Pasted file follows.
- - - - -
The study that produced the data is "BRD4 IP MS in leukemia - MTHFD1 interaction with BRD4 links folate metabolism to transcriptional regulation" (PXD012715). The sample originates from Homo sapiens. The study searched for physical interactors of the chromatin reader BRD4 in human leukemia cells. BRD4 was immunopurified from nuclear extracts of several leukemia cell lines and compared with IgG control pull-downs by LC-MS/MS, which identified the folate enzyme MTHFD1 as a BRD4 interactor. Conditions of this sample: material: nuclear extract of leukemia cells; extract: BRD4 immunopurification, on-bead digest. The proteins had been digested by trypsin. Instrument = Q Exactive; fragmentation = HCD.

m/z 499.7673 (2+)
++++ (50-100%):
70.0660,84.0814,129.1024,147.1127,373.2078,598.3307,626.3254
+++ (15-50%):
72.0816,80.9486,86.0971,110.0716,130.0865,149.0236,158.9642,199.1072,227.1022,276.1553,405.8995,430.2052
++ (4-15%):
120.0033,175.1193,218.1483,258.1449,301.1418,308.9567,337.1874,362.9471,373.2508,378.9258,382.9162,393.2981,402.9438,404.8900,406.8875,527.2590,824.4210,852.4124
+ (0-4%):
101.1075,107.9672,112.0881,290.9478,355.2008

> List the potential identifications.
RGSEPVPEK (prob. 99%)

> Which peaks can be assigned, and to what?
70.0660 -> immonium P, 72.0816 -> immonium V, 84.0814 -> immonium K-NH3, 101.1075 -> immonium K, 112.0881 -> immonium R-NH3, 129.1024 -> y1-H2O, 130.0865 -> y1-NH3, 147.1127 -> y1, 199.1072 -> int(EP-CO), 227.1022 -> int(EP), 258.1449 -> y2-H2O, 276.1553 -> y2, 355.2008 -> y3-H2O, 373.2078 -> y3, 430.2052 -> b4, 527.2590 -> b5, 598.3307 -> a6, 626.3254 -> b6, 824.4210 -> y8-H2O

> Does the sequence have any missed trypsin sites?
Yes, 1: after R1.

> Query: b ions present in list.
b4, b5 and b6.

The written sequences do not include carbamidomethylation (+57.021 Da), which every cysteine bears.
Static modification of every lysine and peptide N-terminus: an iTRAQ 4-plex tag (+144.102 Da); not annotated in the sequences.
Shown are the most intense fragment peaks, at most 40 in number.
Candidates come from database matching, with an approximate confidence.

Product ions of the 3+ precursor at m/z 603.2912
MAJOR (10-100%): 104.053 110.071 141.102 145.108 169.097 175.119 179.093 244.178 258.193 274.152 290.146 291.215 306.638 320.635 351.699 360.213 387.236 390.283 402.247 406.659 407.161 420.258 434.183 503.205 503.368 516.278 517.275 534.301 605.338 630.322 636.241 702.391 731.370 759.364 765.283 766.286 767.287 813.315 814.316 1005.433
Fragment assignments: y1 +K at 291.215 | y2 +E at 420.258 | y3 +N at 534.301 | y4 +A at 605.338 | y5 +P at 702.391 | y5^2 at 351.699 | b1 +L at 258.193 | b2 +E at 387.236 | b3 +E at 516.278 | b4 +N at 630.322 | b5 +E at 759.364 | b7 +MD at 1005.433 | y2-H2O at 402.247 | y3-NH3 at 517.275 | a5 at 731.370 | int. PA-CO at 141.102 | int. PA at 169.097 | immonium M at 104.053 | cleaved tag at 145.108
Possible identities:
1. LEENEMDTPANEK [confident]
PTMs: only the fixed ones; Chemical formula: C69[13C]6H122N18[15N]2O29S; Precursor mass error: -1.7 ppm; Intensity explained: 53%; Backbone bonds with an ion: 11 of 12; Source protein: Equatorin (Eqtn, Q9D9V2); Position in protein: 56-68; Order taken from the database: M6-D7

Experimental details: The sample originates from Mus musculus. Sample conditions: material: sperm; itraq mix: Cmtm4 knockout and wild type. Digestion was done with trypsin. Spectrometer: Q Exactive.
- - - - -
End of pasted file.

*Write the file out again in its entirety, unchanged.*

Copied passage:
The study that produced the data is "BRD4 IP MS in leukemia - MTHFD1 interaction with BRD4 links folate metabolism to transcriptional regulation" (PXD012715). The sample originates from Homo sapiens. The study searched for physical interactors of the chromatin reader BRD4 in human leukemia cells. BRD4 was immunopurified from nuclear extracts of several leukemia cell lines and compared with IgG control pull-downs by LC-MS/MS, which identified the folate enzyme MTHFD1 as a BRD4 interactor. Conditions of this sample: material: nuclear extract of leukemia cells; extract: BRD4 immunopurification, on-bead digest. The proteins had been digested by trypsin. Instrument = Q Exactive; fragmentation = HCD.

m/z 499.7673 (2+)
++++ (50-100%):
70.0660,84.0814,129.1024,147.1127,373.2078,598.3307,626.3254
+++ (15-50%):
72.0816,80.9486,86.0971,110.0716,130.0865,149.0236,158.9642,199.1072,227.1022,276.1553,405.8995,430.2052
++ (4-15%):
120.0033,175.1193,218.1483,258.1449,301.1418,308.9567,337.1874,362.9471,373.2508,378.9258,382.9162,393.2981,402.9438,404.8900,406.8875,527.2590,824.4210,852.4124
+ (0-4%):
101.1075,107.9672,112.0881,290.9478,355.2008

> List the potential identifications.
RGSEPVPEK (prob. 99%)

> Which peaks can be assigned, and to what?
70.0660 -> immonium P, 72.0816 -> immonium V, 84.0814 -> immonium K-NH3, 101.1075 -> immonium K, 112.0881 -> immonium R-NH3, 129.1024 -> y1-H2O, 130.0865 -> y1-NH3, 147.1127 -> y1, 199.1072 -> int(EP-CO), 227.1022 -> int(EP), 258.1449 -> y2-H2O, 276.1553 -> y2, 355.2008 -> y3-H2O, 373.2078 -> y3, 430.2052 -> b4, 527.2590 -> b5, 598.3307 -> a6, 626.3254 -> b6, 824.4210 -> y8-H2O

> Does the sequence have any missed trypsin sites?
Yes, 1: after R1.

> Query: b ions present in list.
b4, b5 and b6.

The written sequences do not include carbamidomethylation (+57.021 Da), which every cysteine bears.
Static modification of every lysine and peptide N-terminus: an iTRAQ 4-plex tag (+144.102 Da); not annotated in the sequences.
Shown are the most intense fragment peaks, at most 40 in number.
Candidates come from database matching, with an approximate confidence.

Product ions of the 3+ precursor at m/z 603.2912
MAJOR (10-100%): 104.053 110.071 141.102 145.108 169.097 175.119 179.093 244.178 258.193 274.152 290.146 291.215 306.638 320.635 351.699 360.213 387.236 390.283 402.247 406.659 407.161 420.258 434.183 503.205 503.368 516.278 517.275 534.301 605.338 630.322 636.241 702.391 731.370 759.364 765.283 766.286 767.287 813.315 814.316 1005.433
Fragment assignments: y1 +K at 291.215 | y2 +E at 420.258 | y3 +N at 534.301 | y4 +A at 605.338 | y5 +P at 702.391 | y5^2 at 351.699 | b1 +L at 258.193 | b2 +E at 387.236 | b3 +E at 516.278 | b4 +N at 630.322 | b5 +E at 759.364 | b7 +MD at 1005.433 | y2-H2O at 402.247 | y3-NH3 at 517.275 | a5 at 731.370 | int. PA-CO at 141.102 | int. PA at 169.097 | immonium M at 104.053 | cleaved tag at 145.108
Possible identities:
1. LEENEMDTPANEK [confident]
PTMs: only the fixed ones; Chemical formula: C69[13C]6H122N18[15N]2O29S; Precursor mass error: -1.7 ppm; Intensity explained: 53%; Backbone bonds with an ion: 11 of 12; Source protein: Equatorin (Eqtn, Q9D9V2); Position in protein: 56-68; Order taken from the database: M6-D7

Experimental details: The sample originates from Mus musculus. Sample conditions: material: sperm; itraq mix: Cmtm4 knockout and wild type. Digestion was done with trypsin. Spectrometer: Q Exactive.